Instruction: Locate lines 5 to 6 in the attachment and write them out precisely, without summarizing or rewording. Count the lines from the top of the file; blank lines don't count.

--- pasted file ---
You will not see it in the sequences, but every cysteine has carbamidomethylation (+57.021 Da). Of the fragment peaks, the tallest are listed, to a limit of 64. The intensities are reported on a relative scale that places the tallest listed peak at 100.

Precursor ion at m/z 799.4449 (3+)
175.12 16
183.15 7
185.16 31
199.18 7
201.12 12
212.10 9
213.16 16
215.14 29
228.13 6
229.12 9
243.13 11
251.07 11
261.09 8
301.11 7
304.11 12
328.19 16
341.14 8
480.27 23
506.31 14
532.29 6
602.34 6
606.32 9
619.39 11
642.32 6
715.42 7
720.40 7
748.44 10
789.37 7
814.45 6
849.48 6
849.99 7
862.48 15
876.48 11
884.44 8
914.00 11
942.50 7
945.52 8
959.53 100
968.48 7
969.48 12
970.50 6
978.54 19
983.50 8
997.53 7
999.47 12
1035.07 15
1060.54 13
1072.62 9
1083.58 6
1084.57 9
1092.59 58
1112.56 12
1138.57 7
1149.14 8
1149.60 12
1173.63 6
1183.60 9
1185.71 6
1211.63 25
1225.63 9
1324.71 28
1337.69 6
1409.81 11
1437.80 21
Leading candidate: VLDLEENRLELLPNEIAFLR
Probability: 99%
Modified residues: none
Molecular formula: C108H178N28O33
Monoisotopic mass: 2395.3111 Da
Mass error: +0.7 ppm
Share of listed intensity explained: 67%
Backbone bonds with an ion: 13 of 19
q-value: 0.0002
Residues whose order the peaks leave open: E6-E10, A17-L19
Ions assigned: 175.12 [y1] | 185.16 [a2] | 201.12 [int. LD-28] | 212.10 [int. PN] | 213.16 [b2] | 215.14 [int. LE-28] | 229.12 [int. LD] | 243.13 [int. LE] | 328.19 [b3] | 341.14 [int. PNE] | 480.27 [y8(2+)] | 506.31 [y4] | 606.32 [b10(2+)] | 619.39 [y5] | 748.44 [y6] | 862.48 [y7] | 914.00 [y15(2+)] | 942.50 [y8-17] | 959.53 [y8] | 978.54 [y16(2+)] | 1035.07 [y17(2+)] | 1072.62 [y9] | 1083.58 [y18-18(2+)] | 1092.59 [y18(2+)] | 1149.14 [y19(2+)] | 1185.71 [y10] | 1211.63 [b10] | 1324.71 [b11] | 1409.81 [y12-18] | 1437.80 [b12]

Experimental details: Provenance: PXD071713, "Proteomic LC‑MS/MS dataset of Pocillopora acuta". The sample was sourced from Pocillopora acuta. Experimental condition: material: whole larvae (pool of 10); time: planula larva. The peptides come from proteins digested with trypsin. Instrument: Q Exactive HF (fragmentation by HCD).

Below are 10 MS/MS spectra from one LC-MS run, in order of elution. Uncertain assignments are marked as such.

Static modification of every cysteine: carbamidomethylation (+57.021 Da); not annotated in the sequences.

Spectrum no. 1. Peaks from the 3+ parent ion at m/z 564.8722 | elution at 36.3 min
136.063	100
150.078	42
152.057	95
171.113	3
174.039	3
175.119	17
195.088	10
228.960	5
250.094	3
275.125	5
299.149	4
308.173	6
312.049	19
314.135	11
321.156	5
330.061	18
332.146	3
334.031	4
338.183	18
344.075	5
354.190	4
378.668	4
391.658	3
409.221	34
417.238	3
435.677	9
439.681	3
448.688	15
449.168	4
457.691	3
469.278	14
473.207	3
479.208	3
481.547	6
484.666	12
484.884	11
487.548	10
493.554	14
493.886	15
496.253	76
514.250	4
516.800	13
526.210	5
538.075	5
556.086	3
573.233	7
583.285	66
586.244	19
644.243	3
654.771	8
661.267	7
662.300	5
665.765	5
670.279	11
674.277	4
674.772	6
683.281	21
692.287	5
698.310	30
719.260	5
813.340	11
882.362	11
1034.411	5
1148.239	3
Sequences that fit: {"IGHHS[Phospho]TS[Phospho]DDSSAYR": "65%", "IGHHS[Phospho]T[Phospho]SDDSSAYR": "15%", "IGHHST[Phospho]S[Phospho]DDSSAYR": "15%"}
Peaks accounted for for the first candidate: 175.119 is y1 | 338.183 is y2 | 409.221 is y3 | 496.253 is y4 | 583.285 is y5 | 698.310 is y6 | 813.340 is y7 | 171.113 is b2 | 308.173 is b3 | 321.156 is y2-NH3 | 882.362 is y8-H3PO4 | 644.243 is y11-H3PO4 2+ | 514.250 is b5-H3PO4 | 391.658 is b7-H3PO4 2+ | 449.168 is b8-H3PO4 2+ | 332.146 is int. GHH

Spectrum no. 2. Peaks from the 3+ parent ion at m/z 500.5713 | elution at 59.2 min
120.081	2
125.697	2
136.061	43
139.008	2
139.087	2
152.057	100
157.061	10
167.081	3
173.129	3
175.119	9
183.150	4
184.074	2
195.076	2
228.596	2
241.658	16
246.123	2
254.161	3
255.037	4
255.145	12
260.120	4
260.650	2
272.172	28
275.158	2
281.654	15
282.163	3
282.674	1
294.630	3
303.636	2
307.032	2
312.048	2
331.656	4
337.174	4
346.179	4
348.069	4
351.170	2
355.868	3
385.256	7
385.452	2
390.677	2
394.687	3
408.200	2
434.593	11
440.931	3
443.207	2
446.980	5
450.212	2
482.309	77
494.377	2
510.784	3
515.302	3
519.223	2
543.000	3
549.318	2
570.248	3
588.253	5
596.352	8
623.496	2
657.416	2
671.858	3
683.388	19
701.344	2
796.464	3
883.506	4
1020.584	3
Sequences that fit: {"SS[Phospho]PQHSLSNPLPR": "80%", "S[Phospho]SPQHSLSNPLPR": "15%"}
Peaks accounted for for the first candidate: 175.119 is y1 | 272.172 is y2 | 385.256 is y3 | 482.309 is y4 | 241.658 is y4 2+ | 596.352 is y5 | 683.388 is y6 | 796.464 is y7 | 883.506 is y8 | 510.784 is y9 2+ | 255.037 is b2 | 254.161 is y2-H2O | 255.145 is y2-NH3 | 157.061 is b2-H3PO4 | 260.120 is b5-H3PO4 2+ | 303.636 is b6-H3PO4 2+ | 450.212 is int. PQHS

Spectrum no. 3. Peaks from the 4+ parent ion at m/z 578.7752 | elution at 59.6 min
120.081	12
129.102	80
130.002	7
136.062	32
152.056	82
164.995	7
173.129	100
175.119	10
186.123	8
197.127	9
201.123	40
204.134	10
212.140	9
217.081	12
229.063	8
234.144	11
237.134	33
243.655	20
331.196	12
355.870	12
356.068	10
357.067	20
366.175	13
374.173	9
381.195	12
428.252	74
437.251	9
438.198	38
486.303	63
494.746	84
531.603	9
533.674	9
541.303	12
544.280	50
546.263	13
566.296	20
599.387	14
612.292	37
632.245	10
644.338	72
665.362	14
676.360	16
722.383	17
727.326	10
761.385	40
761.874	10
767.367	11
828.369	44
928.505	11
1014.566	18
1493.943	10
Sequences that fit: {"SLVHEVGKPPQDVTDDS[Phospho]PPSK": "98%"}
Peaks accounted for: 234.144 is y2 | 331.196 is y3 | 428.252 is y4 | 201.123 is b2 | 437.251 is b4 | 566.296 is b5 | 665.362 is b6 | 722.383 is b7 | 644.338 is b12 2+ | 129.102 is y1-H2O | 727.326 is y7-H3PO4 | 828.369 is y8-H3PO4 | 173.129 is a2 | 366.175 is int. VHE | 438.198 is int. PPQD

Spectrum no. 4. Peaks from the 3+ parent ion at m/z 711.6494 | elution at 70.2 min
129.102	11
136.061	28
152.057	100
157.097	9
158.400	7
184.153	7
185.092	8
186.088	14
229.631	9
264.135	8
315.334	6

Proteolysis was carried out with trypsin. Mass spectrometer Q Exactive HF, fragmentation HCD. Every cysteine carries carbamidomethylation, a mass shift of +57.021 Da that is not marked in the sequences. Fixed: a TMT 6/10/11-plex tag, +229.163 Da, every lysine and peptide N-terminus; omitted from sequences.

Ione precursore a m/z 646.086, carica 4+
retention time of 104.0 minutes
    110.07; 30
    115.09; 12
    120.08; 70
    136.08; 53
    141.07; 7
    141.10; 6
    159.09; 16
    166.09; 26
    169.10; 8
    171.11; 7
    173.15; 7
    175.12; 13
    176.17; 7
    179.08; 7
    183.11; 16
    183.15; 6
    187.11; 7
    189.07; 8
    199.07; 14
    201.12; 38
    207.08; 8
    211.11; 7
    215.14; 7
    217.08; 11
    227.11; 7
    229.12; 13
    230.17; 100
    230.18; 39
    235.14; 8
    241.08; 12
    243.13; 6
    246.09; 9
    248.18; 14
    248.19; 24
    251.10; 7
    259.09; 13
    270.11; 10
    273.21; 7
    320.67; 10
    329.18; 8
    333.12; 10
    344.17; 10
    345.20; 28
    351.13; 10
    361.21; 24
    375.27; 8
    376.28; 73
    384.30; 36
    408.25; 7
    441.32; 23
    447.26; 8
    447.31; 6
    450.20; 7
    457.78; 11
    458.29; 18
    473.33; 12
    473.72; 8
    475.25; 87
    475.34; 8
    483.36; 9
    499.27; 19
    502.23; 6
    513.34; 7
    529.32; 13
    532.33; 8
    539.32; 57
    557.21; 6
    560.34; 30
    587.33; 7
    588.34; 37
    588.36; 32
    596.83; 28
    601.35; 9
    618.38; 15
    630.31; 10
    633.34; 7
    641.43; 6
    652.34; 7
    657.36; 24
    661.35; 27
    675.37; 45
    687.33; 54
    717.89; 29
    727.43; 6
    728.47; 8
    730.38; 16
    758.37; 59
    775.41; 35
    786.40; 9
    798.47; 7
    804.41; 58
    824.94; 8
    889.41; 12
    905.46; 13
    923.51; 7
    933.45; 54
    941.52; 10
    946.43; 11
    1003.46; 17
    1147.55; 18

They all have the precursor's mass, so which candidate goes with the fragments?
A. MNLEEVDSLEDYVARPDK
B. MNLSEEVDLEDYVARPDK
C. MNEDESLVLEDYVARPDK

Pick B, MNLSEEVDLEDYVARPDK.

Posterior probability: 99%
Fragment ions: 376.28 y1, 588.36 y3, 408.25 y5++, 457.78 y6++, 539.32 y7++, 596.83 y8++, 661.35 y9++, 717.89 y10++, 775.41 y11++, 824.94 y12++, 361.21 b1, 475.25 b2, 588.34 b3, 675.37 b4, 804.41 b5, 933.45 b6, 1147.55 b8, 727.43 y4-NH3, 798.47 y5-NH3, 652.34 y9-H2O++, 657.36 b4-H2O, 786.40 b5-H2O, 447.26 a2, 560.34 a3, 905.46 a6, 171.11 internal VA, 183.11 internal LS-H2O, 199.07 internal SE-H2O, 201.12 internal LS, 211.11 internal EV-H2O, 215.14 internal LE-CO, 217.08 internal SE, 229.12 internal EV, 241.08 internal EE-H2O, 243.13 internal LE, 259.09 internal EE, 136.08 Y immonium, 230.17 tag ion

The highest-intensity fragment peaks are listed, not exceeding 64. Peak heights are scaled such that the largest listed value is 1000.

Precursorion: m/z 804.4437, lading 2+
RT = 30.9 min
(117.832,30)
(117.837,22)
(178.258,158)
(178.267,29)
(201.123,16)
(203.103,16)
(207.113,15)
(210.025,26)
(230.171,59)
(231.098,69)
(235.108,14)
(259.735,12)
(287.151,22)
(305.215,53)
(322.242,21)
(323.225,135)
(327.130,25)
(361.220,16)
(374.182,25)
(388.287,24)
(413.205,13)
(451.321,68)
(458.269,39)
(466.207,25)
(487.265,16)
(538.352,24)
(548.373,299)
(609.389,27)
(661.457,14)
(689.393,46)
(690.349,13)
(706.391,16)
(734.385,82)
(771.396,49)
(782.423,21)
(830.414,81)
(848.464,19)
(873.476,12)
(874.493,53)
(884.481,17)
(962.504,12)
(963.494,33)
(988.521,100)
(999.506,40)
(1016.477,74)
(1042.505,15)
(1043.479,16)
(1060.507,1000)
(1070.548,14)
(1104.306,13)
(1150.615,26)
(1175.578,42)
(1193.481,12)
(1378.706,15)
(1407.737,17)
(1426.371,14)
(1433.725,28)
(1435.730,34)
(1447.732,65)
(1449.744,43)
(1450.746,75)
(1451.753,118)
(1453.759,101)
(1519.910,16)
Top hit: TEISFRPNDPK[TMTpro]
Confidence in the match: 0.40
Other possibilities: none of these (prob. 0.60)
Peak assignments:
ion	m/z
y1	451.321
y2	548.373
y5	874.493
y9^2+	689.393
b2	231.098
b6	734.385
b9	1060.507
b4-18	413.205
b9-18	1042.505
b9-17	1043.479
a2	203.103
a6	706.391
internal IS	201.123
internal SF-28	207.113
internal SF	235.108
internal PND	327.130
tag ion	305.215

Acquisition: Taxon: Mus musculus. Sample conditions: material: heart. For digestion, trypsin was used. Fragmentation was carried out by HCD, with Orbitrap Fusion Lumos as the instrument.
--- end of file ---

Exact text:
185.16 31
199.18 7